Wing: Deer hair dyed tan, preferably a doe tail, or tan kip tail, or tan craft yarn (lots of choices that will work).
Legs: Sili legs in sand orange black flake

Tying Steps for Sili-Legs Bonefish Fly

Step 1: Secure the doll eyes at the thorax position on the hook.

Step 2: Secure flat tinsel using part for the tail. Take a dubbing needle and separate the tinsel apart into strands.

Step 3: Wind the tinsel forward to the eyes and figure eight around the eyes.

Step 4: Invert the hook and securely fasten the tail.

Step 5: Attach the Sili legs and finish the head.

Note: the heavier eyes can be substituted with bead chain eyes for fishing in skinny water.

Cathy Beck
Cathy Beck needs no introduction to the fly fishing community. For many years she co-owned Fishing Creek Outfitters, a retail and mail order fly fishing shop in Benton, PA. Today she operates an online fly shop at www.barryandcathybeck.com, and is a contract fly tier for Umpqua Feather Merchants. Cathy has written or co-authored a number of books which include Fly Waters Near & Far, Cathy Beck’s Fly Fishing Handbook, Seasons of the Bighorn, Fly Fishing the Flats, Outdoor Photographer’s Handbook, PA Fly Fishing Guide, and an instructional video, From First Cast to Double Haul. She was inducted into the Catskill Fly Fishing Museum Hall of Fame in 2014 and to the Pennsylvania Fly Fishing Museum Hall of Fame.

The Convertible is another top-notch creation from the vise of Scott Sanchez. The pattern gained fame in the Jackson Hole One Fly Contest when Bob Slamal fished it to perfection, producing one of the highest one-day point totals ever recorded. By choosing the Convertible, he was able to match various insects and stages of hatches while many other anglers were limited to matching a specific insect or stage of a hatch. That kind of flexibility can assist you while matching summer and fall hatches this year. So, when you need multiple options and don’t want to pack a suitcase full of flies to the water with you, think Convertible and you should be ok.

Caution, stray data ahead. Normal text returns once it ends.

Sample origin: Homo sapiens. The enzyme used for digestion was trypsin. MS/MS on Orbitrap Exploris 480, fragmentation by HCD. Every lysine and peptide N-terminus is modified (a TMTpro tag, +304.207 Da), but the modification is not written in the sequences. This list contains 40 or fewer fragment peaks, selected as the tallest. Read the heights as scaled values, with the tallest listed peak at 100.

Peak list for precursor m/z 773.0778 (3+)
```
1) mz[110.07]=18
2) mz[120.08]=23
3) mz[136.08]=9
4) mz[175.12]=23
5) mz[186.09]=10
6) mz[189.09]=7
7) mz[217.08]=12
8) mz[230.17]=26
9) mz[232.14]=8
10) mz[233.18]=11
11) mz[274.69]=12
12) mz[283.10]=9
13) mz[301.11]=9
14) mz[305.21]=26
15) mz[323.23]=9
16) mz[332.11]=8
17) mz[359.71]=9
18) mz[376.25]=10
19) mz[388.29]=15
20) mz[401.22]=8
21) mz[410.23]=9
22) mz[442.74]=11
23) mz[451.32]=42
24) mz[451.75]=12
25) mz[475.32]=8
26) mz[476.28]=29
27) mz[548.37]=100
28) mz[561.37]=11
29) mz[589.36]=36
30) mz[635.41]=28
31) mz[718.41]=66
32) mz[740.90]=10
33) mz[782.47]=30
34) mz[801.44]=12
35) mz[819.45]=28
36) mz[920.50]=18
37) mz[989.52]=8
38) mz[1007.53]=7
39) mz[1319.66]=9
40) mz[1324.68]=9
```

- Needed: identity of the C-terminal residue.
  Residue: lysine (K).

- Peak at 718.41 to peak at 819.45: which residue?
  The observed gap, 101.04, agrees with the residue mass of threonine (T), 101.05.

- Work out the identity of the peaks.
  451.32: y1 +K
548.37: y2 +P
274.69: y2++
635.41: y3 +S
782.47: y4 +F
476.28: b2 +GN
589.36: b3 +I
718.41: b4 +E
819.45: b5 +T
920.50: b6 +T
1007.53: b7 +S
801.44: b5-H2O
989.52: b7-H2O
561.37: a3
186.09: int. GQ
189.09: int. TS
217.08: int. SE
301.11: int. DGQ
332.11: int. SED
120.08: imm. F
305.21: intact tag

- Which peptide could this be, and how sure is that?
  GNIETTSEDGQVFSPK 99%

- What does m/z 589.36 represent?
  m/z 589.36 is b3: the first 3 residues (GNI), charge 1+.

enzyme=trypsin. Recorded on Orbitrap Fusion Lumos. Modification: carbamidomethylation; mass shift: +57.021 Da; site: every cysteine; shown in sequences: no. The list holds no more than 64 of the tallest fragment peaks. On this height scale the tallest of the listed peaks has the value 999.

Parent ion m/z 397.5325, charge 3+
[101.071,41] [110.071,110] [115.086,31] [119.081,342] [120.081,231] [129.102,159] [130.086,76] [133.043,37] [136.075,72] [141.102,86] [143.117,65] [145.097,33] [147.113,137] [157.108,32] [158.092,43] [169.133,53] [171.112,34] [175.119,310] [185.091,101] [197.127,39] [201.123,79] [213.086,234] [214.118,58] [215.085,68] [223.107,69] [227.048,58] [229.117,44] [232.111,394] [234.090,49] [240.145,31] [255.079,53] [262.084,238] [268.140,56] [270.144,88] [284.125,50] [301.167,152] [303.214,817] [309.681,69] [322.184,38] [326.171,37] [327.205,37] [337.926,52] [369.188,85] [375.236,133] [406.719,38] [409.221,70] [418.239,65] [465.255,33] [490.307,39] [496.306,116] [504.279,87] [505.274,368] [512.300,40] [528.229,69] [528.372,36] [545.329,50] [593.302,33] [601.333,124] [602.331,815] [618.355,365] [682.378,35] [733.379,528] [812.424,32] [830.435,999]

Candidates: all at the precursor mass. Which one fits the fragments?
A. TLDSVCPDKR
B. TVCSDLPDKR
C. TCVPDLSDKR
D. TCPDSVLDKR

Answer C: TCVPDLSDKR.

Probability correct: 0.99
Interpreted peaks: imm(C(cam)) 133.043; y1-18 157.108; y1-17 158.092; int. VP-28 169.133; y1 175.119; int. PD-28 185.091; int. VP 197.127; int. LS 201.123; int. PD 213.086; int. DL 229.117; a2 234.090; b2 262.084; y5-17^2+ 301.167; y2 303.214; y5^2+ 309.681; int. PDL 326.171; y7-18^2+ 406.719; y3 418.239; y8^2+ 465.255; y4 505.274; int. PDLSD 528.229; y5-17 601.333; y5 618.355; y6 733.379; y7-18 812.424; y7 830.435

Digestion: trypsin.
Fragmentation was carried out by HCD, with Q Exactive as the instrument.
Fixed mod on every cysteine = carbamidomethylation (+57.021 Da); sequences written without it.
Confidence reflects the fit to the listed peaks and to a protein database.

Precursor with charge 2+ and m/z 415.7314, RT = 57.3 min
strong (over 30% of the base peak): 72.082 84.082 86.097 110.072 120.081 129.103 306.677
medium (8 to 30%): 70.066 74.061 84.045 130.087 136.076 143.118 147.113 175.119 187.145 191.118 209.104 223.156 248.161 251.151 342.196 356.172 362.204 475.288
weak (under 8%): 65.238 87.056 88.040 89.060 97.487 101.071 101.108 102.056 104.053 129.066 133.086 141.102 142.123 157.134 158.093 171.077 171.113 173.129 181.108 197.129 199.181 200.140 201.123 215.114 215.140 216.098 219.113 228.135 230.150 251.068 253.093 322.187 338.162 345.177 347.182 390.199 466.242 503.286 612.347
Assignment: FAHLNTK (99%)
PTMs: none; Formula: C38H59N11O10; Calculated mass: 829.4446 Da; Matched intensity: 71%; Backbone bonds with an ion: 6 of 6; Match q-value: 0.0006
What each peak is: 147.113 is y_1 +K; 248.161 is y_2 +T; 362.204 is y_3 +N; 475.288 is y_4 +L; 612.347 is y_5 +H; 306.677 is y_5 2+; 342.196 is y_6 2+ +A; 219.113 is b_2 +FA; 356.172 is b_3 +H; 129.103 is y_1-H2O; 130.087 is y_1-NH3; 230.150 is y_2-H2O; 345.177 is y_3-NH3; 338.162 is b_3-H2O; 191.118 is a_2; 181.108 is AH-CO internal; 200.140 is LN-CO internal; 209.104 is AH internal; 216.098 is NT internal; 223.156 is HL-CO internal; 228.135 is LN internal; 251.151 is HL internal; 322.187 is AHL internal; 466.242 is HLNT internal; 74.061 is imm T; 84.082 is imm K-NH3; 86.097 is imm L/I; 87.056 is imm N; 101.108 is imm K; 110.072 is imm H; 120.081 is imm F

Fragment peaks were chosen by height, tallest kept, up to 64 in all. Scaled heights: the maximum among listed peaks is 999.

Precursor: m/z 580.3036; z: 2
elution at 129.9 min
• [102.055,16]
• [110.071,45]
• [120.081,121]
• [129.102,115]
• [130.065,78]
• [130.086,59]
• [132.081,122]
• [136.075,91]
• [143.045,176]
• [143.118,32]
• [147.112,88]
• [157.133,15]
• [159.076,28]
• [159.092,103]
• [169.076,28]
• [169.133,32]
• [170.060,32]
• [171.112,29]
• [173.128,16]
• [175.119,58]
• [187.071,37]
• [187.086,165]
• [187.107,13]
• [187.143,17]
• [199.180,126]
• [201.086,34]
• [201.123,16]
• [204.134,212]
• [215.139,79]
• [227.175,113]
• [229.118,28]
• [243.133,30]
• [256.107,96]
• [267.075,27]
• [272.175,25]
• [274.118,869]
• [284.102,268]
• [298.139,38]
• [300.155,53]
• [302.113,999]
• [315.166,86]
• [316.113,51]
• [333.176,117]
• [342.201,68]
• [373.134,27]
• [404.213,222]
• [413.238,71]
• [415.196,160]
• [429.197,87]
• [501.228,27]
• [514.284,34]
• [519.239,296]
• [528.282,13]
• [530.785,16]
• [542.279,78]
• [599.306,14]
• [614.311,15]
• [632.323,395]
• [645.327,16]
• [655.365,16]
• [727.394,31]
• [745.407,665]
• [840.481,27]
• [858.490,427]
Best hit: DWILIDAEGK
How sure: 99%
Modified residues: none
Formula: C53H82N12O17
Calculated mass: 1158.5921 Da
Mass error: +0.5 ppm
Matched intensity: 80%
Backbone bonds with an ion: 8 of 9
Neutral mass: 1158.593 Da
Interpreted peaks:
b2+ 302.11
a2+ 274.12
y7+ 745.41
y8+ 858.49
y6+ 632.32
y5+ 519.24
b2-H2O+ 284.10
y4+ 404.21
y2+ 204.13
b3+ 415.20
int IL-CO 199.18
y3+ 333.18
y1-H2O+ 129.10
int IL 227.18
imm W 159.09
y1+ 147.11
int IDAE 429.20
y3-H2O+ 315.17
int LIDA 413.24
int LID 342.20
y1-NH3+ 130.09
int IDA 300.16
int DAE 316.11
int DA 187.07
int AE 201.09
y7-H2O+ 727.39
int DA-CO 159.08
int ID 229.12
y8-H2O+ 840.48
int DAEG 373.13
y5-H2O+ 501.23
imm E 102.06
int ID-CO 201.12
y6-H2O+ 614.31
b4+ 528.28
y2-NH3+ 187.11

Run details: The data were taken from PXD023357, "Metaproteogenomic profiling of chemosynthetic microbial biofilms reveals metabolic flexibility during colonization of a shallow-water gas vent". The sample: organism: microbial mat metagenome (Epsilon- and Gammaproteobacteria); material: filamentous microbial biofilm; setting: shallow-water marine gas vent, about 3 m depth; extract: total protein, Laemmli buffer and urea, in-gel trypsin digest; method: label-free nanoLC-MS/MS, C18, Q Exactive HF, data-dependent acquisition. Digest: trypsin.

The Convertible is constructed with specific materials that can be trimmed away when desired, to form completely different imitations—it can, literally, be fished throughout an entire day and modified as hatches change. In my opinion, it is one of the most inventive designs to ever come from a vise.

The Convertible starts out as a large attractor in the tradition of Guy Turck’s Tarantula or a foam-wing Chernobyl Ant. In this form it can imitate early morning stoneflies, such as Claassenia, and be used to prospect for opportunistic trout feeding early in the day. Later in the morning, the legs and foam wing can be trimmed away to produce a smaller Trude. This version of the Convertible resembles a grasshopper or can just be fished as a low-profile stonefly. When mayflies begin to emerge later in the day, the Trude wing can be trimmed away to form a Wulff. If surface action slows in the afternoon, the Wulff wing can be trimmed away, along with the hackle, to create a general attractor nymph. Split shot or a degreasing agent can be applied to the leader to sink the nymph version of the Convertible.